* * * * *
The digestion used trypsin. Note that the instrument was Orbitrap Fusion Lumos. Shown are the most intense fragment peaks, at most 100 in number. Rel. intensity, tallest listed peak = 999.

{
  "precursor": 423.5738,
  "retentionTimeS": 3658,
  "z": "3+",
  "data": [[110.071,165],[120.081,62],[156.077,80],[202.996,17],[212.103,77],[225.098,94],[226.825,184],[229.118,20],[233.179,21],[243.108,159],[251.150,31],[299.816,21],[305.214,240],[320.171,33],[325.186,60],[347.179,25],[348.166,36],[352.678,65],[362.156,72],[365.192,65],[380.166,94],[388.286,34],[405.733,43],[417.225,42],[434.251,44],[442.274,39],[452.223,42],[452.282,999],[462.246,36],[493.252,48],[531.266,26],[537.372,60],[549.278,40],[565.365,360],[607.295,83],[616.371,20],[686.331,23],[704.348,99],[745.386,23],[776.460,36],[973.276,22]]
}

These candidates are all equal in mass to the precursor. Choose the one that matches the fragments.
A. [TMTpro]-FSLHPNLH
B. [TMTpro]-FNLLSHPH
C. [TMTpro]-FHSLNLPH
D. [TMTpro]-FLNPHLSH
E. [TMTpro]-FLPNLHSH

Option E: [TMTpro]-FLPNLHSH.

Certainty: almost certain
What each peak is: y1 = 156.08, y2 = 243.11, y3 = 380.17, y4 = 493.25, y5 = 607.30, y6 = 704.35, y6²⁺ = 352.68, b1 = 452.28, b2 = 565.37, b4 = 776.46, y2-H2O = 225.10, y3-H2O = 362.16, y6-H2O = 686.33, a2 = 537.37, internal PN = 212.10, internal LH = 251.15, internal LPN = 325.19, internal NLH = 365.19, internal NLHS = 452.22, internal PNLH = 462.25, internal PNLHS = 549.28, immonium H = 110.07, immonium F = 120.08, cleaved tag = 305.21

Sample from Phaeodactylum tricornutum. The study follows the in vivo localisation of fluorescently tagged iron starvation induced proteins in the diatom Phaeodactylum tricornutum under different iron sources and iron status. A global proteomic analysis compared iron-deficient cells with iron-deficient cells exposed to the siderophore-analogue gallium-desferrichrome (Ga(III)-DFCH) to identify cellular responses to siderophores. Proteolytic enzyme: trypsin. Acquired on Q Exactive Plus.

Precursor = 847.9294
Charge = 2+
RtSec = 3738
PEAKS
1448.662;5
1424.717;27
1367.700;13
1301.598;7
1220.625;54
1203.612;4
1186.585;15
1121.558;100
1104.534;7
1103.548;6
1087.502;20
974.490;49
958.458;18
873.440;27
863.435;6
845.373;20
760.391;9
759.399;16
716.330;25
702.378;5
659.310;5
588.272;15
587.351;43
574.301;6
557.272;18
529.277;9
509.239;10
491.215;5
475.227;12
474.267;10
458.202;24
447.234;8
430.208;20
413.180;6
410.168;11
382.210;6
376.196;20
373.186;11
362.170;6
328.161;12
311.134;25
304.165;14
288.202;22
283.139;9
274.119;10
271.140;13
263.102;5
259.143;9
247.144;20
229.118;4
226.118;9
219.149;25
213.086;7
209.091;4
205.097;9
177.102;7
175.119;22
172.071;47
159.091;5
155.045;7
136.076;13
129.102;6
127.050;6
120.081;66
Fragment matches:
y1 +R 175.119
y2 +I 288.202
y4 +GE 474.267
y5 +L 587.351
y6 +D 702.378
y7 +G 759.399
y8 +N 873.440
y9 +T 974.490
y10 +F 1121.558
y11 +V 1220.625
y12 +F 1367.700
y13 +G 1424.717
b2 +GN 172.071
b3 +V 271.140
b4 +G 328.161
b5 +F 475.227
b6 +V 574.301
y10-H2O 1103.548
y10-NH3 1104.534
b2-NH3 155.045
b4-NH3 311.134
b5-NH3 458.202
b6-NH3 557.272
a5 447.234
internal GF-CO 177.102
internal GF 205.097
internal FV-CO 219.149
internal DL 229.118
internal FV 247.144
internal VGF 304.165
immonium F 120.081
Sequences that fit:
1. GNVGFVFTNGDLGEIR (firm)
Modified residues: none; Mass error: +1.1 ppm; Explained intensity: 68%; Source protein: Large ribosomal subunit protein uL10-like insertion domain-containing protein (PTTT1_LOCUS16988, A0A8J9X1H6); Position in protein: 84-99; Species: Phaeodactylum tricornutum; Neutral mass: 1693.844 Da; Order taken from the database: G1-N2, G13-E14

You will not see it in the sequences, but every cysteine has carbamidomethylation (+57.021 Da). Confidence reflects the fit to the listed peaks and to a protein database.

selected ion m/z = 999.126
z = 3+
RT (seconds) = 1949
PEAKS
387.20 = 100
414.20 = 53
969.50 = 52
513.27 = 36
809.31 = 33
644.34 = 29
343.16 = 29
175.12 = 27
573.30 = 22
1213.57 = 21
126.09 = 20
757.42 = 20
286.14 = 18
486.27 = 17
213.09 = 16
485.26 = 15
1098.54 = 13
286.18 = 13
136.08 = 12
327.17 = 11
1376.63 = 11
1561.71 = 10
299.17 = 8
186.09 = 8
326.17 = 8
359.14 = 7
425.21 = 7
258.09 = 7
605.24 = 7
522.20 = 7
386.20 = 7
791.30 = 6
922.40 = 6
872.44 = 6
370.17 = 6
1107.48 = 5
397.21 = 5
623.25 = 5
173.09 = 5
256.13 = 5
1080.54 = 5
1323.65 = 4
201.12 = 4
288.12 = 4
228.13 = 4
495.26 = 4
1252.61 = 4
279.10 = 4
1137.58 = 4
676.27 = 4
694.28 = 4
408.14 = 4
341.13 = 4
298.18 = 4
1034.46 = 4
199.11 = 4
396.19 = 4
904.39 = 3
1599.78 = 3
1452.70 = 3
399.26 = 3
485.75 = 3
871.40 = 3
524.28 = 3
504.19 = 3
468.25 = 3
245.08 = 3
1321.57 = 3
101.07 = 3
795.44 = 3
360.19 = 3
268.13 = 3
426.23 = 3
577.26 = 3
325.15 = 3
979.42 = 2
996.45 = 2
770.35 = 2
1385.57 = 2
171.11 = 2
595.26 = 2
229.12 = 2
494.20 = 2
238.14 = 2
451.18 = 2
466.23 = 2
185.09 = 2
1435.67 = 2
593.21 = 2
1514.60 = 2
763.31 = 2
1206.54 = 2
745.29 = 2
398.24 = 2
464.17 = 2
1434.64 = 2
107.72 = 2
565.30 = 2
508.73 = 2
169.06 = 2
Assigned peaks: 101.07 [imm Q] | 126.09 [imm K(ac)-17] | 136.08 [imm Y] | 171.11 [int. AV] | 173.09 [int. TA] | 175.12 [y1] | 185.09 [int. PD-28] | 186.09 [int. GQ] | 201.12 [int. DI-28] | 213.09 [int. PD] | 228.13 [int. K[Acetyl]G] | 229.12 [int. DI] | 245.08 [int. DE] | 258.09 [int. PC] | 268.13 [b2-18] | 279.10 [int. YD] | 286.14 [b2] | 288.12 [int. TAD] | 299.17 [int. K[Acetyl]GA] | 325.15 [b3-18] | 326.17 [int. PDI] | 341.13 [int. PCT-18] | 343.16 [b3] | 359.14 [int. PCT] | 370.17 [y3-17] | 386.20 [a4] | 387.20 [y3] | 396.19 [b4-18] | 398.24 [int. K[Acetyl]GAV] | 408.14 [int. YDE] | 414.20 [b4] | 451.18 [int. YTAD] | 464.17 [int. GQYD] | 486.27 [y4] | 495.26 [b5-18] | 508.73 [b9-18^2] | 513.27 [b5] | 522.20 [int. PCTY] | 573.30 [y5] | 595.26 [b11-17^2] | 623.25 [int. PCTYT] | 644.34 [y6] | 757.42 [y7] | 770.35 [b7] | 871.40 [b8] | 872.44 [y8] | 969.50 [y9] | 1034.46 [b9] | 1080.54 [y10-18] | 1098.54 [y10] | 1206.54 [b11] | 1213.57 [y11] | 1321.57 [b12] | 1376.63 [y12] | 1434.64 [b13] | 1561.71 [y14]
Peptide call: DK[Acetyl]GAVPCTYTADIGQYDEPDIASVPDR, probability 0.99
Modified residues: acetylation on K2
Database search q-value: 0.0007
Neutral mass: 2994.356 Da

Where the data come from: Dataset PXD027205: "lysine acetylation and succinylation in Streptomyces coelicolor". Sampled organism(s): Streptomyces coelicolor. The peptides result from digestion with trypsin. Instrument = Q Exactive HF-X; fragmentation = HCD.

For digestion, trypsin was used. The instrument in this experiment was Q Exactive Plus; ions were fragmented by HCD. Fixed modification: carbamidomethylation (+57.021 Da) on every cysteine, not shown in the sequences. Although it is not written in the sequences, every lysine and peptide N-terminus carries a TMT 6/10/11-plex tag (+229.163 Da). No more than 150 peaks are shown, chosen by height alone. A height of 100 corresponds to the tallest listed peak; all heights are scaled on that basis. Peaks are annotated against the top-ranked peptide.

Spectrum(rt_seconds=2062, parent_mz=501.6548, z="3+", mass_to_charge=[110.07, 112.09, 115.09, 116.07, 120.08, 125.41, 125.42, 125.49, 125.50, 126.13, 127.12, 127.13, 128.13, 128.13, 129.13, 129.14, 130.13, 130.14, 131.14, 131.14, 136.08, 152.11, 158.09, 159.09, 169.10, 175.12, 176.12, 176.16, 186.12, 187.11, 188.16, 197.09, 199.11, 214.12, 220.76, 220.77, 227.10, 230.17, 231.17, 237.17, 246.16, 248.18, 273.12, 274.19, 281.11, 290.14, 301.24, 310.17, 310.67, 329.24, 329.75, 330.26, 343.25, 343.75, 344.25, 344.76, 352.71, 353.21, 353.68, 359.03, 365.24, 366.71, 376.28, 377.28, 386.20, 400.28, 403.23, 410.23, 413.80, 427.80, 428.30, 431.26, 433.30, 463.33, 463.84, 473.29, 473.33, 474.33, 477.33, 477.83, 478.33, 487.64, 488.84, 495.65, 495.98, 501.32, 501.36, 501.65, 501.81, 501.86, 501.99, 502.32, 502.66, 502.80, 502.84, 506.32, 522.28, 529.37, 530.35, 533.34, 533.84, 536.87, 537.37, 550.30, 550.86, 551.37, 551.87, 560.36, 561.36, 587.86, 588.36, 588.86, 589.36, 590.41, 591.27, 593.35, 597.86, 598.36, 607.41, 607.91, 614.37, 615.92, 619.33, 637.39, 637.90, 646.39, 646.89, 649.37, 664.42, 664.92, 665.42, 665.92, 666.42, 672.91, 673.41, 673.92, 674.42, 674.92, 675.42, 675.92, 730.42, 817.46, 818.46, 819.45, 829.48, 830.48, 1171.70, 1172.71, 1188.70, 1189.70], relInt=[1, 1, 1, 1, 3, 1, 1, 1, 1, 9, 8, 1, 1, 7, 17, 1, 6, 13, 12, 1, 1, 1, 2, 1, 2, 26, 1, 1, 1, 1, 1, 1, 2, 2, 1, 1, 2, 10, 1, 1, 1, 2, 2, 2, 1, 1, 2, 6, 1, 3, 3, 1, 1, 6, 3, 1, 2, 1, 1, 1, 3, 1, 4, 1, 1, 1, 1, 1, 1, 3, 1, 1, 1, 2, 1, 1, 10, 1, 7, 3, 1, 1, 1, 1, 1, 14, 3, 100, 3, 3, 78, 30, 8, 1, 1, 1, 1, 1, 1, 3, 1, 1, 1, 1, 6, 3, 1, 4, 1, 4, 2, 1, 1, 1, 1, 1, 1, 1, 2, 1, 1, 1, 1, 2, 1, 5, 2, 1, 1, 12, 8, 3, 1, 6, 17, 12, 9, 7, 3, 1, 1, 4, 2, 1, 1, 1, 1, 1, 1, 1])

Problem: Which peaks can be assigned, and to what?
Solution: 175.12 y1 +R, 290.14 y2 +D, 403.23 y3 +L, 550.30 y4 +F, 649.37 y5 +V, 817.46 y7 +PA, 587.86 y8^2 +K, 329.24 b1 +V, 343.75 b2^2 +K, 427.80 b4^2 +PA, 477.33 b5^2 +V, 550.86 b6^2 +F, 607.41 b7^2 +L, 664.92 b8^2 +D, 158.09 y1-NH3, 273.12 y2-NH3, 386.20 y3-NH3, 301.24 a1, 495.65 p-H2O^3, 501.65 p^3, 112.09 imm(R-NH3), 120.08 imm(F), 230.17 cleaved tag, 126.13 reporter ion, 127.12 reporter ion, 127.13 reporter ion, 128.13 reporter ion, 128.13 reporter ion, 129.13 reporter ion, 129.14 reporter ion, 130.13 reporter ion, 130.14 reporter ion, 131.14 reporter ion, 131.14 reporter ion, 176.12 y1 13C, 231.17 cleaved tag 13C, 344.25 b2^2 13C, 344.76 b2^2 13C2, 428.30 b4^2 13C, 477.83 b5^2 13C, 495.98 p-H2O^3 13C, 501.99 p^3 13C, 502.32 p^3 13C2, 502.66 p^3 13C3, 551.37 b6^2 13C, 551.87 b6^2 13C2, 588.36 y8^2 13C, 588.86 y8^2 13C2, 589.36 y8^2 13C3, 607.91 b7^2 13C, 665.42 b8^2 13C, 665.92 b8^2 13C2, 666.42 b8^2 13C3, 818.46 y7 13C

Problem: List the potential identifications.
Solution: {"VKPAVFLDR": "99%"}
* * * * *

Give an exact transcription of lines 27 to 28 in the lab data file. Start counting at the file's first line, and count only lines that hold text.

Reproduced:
1203.612;4
1186.585;15